How the Galapagos Islands Play an Important Role in Science
Charles Darwin was an English naturalist who made a name for himself by developing and publishing his theories on evolution. He established that all living things have a common ancestor and evolved to play unique roles in the environment. His 1859 book “On the Origin of Species” was followed by several more detailed publications of his work, which began in England but was amplified during his voyages to the Galapagos Islands. He visited the islands on the HMS Beagle, departing England on December 27, 1831. His voyage lasted for more than five years, during which he observed and collected specimens and investigated the geology of the islands. To honor his work and legacy, his foundation created the Charles Darwin Research Station in 1959, in association with the government of Ecuador. The Charles Darwin Research Station is located at Puerto Ayora, on Santa Cruz Island. The facility also has an administrative support office in Quito, Ecuador.
Monitoring Invasive Species
An important function of the Charles Darwin Research Station in Galapagos is monitoring invasive species. When visiting the facility, you may notice that many of the researchers and scientists are actually outdoors, collecting specimens and taking measurements. They are doing this in order to monitor the numbers of invasive species such as the Philornis downsi invasive fly and various ant species. Some of these species were accidentally brought to the islands by visitors. Invasive plant species such as guava, quinine and blackberry are considerably changing the ecology of the islands. Many of these plants were brought in by people living on the islands who intended to use them for food or medicine. Birds eat the seeds of the cultivated plants and then drop them in other places, resulting in the spread of non-native organisms. You might consider visiting the research station during one of their many collaborative public events. You could participate in counting and scouting for some of these invasive species.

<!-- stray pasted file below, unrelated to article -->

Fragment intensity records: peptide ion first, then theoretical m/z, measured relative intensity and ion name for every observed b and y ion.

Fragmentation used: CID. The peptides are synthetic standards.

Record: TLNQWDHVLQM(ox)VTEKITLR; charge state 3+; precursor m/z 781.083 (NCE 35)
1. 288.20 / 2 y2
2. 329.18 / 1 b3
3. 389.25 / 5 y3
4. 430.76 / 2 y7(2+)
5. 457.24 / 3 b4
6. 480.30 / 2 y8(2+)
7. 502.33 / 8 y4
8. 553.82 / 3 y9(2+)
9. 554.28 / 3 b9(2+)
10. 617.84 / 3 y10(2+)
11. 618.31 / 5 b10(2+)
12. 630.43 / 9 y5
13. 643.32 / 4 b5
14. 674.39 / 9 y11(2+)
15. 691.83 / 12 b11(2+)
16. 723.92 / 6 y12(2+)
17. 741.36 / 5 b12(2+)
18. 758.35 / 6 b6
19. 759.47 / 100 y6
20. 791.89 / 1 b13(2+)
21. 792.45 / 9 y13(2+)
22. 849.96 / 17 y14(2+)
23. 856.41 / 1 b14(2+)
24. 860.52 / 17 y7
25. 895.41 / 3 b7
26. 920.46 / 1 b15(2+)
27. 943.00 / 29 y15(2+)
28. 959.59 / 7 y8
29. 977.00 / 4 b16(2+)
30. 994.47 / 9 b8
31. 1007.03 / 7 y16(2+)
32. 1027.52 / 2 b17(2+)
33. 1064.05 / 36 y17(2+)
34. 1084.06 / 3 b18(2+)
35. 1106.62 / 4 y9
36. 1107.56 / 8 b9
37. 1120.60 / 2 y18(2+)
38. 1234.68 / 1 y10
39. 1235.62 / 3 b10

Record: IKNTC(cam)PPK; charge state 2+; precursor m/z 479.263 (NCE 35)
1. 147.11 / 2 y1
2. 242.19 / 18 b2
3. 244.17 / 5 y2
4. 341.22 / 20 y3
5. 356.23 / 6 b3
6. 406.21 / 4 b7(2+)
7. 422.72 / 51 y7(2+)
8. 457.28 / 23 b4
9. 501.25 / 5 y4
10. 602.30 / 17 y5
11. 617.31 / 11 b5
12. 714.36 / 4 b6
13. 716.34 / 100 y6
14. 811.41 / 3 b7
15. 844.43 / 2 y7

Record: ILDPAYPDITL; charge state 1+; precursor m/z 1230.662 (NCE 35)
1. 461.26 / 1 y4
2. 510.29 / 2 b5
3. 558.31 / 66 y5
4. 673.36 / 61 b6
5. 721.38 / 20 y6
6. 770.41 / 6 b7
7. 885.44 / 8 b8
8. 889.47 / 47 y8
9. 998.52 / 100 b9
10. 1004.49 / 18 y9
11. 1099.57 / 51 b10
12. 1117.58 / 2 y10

Measuring the Sustainability of the Islands
The Charles Darwin Research Station in Galapagos is also responsible for monitoring the activity around the islands. In conjunction with the Galapagos National Park Service, the researchers monitor the activities of visitors in order to make sure that tours and explorers are leaving the islands in good condition. The islands have a 20 percent annual growth rate for economic activity, and the researchers want to ensure that all of this activity can take place while still preserving the islands for future generations. The educators at the Charles Darwin Research Station in Galapagos offer programs and lectures about the sustainability of the island activities. They have developed policies called Good Living for the residents of the Galapagos Islands as well as policies for the visitors. You will be given copies of these policies during your tour. For example, you’re not allowed to bring any seeds with you, nor can you collect any flowers, eggs, or feathers during your visit.
Conservation Programs of the Galapagos Islands’ Flora and Fauna
Conservation of the flora and fauna of the Galapagos Islands is one of the main activities conducted by the Charles Darwin Research Station. They care for wildlife that has been injured and help to rehabilitate them in hopes of returning them to the wild. You can see some of these animals during your tour. The research center also has a large library where you can learn more information about the tortoises, finches and other animals on the islands. If you are curious about Charles Darwin himself, the library offers many volumes about his life as well as his original publications. You can explore the indoor and outdoor exhibits of animals as well as the succession areas for the islands’ plants.
Marine Research Project Tours
The Charles Darwin Research Station conducts many marine research projects. During your visit, you can learn about the details of these projects. The researchers offer a glimpse at the life of the East Pacific green turtle, which nests in the archipelago. They also offer explanations of how the Galapagos penguin and the flightless cormorant are doing in their roles as the largest flightless birds on the islands. While inside of the research station, you will be able to see how the marine researchers chart the movement of sharks around the islands of Darwin and Wolf.
Facilities and Amenities of the Charles Darwin Research Station in Galapagos
The research station is fully functional for its resident scientists, but it also welcomes guests and has many areas geared toward people who have never visited the islands before. You can spend the entire morning or afternoon at the facility. The indoor spaces are air-conditioned, and there is a cafe where you can enjoy a cup of locally grown, organic Galapagos coffee. The formal tour takes place with a guide, but you are free to linger at the indoor or outdoor exhibits and take your time. There is a gift shop where you can purchase books about the Galapagos Islands and the animals and plants that live there. You can also purchase art and other souvenirs depicting some of the beautiful land iguanas and finches that live throughout the islands.